A cuff-like device that blows up (inflates) may be used around your thigh to help control bleeding during knee arthroscopy.
The surgeon will make two or three small cuts around your knee. Salt water (saline) will be pumped into your knee to stretch the knee.
A narrow tube with a tiny camera on the end will be placed inside through one of the cuts. The camera is attached to a video monitor in the operating room. The surgeon looks at the monitor to see the inside of your knee. In some operating rooms, the patient can also watch the surgery on the monitor, if they want to.
The surgeon will look around your knee for problems. The surgeon may put other medical instruments inside your knee through the other small cuts. The surgeon will then fix or remove the problem in your knee.
At the end of your surgery, the saline will be drained from your knee. The surgeon will close your cuts with sutures (stitches) and cover them with a dressing. Many surgeons take pictures of the procedure from the video monitor so that afterward you can see what was done and what was found.
Always tell your doctor or nurse what drugs you are taking, even drugs, supplements, or herbs you bought without a prescription.
During the 2 weeks before your surgery:
You may be asked to stop taking drugs that make it harder for your blood to clot. These include aspirin, ibuprofen (Advil, Motrin), naproxen (Naprosyn, Aleve), and other drugs.
Ask your doctor which drugs you should still take on the day of your surgery.
Tell your doctor if you have been drinking a lot of alcohol, more than 1 or 2 drinks a day.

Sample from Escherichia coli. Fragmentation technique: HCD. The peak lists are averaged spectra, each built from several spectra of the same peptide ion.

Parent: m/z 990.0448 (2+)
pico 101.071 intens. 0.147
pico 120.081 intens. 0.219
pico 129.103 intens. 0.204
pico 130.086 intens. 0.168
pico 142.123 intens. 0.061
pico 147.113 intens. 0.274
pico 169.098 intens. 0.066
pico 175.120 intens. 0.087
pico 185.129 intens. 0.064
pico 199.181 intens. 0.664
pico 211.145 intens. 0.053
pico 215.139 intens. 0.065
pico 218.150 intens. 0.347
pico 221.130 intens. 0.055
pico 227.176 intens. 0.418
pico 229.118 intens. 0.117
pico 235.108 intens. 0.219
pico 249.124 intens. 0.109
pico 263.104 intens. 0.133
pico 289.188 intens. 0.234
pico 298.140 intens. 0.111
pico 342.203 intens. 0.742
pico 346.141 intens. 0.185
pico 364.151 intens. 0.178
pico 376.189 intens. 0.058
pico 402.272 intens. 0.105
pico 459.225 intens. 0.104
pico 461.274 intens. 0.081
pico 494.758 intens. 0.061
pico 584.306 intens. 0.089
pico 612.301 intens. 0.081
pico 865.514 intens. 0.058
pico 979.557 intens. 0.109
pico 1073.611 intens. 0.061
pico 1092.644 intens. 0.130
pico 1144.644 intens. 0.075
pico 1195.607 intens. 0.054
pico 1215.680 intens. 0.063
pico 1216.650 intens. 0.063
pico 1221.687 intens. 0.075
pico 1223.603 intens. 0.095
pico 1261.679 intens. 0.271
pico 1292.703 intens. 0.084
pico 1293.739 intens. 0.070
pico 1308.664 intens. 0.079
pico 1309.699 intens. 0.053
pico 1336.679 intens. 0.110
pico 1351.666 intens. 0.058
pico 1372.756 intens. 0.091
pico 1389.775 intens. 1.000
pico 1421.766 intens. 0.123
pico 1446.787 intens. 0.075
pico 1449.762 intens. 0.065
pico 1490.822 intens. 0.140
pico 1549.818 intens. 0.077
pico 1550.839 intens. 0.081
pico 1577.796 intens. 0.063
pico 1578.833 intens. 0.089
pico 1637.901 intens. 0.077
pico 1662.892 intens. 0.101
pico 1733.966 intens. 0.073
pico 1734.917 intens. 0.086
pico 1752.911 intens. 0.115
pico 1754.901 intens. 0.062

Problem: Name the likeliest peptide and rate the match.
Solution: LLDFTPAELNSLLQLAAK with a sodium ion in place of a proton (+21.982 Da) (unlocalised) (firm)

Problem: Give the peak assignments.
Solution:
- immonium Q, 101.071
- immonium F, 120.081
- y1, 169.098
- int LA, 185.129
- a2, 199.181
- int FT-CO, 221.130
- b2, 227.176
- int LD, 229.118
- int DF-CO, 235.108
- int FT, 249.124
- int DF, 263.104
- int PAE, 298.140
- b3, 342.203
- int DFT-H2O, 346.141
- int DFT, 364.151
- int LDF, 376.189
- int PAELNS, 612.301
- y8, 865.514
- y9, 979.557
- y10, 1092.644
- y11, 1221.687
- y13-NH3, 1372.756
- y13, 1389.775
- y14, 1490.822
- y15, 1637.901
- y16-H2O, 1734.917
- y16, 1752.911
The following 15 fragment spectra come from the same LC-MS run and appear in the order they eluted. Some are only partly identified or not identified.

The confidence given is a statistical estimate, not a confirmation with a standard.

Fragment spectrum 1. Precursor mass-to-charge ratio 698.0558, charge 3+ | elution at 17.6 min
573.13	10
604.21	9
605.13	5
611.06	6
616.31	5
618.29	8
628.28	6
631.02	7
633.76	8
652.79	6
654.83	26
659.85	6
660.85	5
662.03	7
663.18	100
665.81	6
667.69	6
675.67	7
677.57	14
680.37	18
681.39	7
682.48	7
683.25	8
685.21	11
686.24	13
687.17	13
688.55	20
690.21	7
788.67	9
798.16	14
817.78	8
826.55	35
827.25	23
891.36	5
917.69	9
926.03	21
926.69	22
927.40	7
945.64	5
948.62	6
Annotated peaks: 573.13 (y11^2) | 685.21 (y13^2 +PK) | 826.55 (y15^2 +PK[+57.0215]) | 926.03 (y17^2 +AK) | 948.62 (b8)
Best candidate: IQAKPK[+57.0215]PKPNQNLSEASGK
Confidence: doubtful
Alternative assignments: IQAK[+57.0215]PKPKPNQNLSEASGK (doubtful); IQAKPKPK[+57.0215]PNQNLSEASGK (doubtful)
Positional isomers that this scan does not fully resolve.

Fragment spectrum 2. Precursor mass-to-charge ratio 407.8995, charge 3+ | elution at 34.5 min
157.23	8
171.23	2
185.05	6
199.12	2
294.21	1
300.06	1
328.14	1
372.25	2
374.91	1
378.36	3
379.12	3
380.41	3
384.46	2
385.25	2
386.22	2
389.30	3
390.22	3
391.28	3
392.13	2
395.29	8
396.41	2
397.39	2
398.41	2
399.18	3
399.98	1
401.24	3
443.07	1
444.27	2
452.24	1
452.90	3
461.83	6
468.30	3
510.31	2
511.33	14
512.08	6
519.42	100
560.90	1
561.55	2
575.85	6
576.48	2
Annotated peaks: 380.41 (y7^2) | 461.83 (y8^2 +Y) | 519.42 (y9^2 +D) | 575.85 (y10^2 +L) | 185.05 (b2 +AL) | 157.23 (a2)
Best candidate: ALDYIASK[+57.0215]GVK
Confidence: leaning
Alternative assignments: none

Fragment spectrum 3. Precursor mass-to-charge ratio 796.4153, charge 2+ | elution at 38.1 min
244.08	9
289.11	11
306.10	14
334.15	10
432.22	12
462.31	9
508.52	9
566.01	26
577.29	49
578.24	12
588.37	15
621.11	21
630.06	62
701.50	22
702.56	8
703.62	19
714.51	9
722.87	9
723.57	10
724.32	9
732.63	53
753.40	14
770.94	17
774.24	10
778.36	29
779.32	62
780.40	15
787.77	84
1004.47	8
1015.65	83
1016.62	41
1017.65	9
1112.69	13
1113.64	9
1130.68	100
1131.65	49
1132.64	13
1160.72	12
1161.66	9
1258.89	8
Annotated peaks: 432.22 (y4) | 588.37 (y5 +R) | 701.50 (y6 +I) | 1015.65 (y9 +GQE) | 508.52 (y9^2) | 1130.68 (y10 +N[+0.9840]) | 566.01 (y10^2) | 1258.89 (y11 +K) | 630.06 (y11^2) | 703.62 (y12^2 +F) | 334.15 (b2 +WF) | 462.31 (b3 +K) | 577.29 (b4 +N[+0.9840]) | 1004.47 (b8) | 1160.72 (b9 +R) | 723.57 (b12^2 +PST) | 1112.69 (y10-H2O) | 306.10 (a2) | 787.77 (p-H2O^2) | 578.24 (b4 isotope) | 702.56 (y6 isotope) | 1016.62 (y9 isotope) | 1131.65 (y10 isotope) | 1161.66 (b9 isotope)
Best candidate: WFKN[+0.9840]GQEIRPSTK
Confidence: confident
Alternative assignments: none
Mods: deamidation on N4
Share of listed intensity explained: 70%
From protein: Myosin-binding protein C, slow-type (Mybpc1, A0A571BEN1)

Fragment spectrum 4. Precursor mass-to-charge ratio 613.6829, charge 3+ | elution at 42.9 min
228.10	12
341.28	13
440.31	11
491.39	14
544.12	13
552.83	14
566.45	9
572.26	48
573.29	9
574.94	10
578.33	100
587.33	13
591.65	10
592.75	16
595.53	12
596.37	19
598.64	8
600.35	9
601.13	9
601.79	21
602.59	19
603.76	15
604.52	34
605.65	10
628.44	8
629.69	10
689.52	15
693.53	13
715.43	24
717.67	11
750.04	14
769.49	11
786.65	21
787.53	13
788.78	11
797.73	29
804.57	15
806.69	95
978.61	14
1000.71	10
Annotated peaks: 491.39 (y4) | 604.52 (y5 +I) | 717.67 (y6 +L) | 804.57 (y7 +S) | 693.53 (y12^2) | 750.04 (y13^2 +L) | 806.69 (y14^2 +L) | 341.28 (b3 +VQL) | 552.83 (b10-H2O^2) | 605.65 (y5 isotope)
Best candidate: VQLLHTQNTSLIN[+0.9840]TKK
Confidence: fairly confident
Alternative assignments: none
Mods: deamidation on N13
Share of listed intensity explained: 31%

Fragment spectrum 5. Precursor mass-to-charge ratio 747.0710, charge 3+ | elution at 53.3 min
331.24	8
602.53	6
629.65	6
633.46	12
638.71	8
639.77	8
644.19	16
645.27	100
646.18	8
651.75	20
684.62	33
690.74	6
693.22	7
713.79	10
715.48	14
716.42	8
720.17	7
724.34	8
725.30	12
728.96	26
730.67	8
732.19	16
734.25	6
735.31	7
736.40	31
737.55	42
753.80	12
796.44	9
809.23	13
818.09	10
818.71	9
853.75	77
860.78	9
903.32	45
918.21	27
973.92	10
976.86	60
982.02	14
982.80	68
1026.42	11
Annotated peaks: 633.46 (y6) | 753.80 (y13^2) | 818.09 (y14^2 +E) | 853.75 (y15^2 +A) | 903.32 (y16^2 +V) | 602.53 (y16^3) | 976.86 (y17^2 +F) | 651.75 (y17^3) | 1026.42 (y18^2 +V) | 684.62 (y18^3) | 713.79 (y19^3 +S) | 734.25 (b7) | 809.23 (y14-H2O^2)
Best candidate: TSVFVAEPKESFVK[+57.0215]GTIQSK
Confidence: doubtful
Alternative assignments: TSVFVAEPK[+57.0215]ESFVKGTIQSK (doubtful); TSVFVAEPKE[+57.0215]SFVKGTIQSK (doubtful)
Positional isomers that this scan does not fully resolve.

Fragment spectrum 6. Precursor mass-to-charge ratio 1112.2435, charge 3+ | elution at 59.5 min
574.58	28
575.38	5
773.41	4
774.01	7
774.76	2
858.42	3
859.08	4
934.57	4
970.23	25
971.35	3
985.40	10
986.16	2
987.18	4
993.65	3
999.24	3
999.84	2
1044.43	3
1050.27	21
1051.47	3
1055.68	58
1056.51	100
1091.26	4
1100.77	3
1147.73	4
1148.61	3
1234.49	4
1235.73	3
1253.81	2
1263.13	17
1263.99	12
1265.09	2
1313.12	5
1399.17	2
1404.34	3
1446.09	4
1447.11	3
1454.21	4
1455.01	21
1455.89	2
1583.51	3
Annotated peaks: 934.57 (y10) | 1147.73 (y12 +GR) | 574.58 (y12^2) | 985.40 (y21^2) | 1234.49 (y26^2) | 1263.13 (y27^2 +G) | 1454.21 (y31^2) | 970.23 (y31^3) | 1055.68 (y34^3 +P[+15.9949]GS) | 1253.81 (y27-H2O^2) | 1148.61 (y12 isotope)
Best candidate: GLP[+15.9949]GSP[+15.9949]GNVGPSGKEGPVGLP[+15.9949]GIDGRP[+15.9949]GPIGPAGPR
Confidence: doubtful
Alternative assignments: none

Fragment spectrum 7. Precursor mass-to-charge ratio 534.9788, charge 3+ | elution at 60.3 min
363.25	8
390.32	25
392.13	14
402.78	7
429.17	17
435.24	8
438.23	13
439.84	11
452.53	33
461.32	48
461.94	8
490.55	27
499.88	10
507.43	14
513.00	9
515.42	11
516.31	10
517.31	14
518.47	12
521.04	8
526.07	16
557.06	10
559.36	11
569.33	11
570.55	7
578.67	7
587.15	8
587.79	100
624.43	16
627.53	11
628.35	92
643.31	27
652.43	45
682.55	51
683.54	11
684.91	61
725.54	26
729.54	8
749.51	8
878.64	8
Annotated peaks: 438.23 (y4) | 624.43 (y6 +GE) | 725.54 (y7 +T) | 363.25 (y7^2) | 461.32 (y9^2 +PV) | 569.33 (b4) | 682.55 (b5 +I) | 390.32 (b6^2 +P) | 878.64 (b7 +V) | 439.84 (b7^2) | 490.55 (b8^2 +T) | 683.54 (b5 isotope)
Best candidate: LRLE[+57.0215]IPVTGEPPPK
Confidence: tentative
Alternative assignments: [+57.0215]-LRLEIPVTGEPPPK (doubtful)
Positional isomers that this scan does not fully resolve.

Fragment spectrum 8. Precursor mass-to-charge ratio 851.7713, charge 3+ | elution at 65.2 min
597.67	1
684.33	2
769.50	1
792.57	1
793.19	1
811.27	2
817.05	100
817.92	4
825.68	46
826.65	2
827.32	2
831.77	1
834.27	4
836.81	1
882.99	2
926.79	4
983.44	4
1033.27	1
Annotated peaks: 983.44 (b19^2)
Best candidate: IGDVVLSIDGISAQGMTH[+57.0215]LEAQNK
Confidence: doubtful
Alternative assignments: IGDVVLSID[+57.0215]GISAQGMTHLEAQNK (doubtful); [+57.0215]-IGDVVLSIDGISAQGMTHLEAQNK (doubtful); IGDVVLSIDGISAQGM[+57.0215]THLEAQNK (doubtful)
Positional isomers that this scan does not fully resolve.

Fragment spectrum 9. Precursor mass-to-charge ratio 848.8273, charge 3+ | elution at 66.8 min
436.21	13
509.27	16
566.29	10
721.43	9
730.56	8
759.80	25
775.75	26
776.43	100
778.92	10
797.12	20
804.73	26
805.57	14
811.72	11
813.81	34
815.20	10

If you smoke, try to stop. Ask your doctor for help. Smoking can slow down wound and bone healing.
Always let your doctor know about any cold, flu, fever, herpes breakout, or other illness you may have before your surgery.
On the day of your surgery:
You will usually be asked not to drink or eat anything for 6 to 12 hours before the procedure.
Take your drugs your doctor told you to take with a small sip of water.
Your doctor or nurse will tell you when to arrive at the hospital.
After the Procedure
After the surgery, you will have an ace bandage on your knee over the dressing. Most people go home the same day they have surgery. Your doctor will give you an exercise program to follow.
Whether or not you have a full recovery after knee arthroscopy depends on what type of problem was treated.
Problems such as a torn meniscus, broken cartilage, Baker's cyst, and problems with the synovium are usually fixed easily. Many patients remain active after these surgeries.
Recovery from simple procedures is usually fast. You may need to use crutches for a while so that you do not put weight on your knee and to control pain. This will depend on what kind of surgery you had. Your doctor may also prescribe pain medicine.
Recovering from more complicated procedures will take longer. When anything in your knee is repaired or rebuilt, you may not be able to walk without crutches or a knee brace for several weeks. Full recovery may take several months to a year.
If you also have arthritis in your knee, you will still have arthritis symptoms after surgery to repair other damage to your knee.
Miller MD, Hart J. Surgical principles. In: DeLee JC, Drez D Jr, Miller MD, eds. DeLee and Drez's Orthopaedic Sports Medicine. 3rd ed. Philadelphia, Pa: Saunders Elsevier; 2009:chap 2.
Linda J. Vorvick, MD, Medical Director, MEDEX Northwest Division of Physician Assistant Studies, University of Washington, School of Medicine; and C. Benjamin Ma, MD, Assistant Professor, Chief, Sports Medicine and Shoulder Service, UCSF Dept of Orthopaedic Surgery. Also reviewed by David Zieve, MD, MHA, Medical Director, A.D.A.M., Inc.